At the peak of the COVID-19 pandemic, UNESCO estimates that 91.3% of the world’s students were learning remotely, with 194 governments ordering country-wide closures of their schools and more than 1.3 billion students learning in online classrooms.

Now that the building blocks of remote education have been put into place and classroom learning is underway, more and more teachers are turning their attention to the mental health of their students. Youth anxiety about the coronavirus is rising, and our young people are feeling isolated, disconnected, and confused. While social-emotional education has typically taken place in the bricks and mortar of schools, we must now adapt these curriculums for an online setting.

I have created six well-being activities for teachers to deliver online using the research-based SEARCH framework, which stands for Strengths, Emotional management, Attention and awareness, Relationships, Coping, and Habits and goals. Research suggests that students who cultivate these skills have stronger coping capacity, are more adaptable and receptive to change, and are more satisfied with their lives.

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The virtual activities can be used for specific well-being lessons or advisory classes, or can be woven into other curricula you are teaching, such as English, Art, Humanities, and Physical Education. You might consider using the activities in three ways:

  • Positive primer: to energize your students at the start of class to kickstart learning, prompt them to think about their well-being in that moment, get them socially connected online, and get their brain focused for learning.
  • Positive pause: to re-energize students at a time when you see class dynamics shifting, energy levels dropping, or students being distracted away from the screen.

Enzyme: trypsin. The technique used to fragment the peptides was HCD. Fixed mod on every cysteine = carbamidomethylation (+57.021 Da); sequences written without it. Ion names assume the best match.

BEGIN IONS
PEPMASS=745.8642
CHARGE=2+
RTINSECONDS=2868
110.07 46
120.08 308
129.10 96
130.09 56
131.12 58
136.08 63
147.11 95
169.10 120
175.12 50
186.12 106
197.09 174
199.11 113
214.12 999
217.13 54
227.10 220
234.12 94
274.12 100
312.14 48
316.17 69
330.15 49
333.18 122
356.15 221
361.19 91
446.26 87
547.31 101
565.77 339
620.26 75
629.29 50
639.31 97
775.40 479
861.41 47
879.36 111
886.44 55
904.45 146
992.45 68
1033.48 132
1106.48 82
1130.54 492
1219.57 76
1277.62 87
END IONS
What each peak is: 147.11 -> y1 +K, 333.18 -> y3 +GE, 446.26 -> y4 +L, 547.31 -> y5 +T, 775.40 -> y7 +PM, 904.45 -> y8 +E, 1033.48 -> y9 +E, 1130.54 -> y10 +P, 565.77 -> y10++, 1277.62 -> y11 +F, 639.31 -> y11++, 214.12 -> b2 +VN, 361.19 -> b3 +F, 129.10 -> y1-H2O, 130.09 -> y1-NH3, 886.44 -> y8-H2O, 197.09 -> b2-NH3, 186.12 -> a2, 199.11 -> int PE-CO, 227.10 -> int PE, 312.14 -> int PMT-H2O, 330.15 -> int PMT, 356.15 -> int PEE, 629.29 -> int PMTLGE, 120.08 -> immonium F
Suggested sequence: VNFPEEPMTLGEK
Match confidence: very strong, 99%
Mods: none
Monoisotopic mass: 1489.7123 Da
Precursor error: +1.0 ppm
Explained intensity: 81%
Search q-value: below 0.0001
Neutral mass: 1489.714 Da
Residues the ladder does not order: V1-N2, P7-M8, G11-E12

• Positive post-script: to reward students and finish off the class in a positive way before they log off.

Rather than viewing these activities as another thing you have to fit in, use them as a learning tool that helps your students stay focused, connected, and energized.

1. Strengths

Activity: Staying Strong During COVID-19
Learning goal: To help students learn about their own strengths
Time: 50 minutes
Age: 10+

Prior to the lesson, have students complete the VIA strengths questionnaire to identify their strengths.

Step 1: In the virtual class, explain the VIA strengths framework to students. The VIA framework is a research-based model that outlines 24 universal character strengths (such as kindness, courage, humor, love of learning, and perseverance) that are reflected in a student’s pattern of thoughts, feelings, and actions. You can learn more about the framework and find a description of each character strength from the VIA Institute on Character.

Step 2: Place students in groups of four into chat rooms on your online learning platform and ask them to discuss these reflection questions:

  • What are your top five strengths?
  • How can you use your strengths to stay engaged during remote learning?
  • How can you use your strengths during home lockdown or family quarantine?
  • How do you use your strengths to help your friends during COVID-19?

Step 3: As a whole class, discuss the range of different strengths that can be used to help during COVID times.

Research shows that using a strength-based approach at school can improve student engagement and grades, as well as create more positive social dynamics among students. Strengths also help people to overcome adversity.

2. Emotional management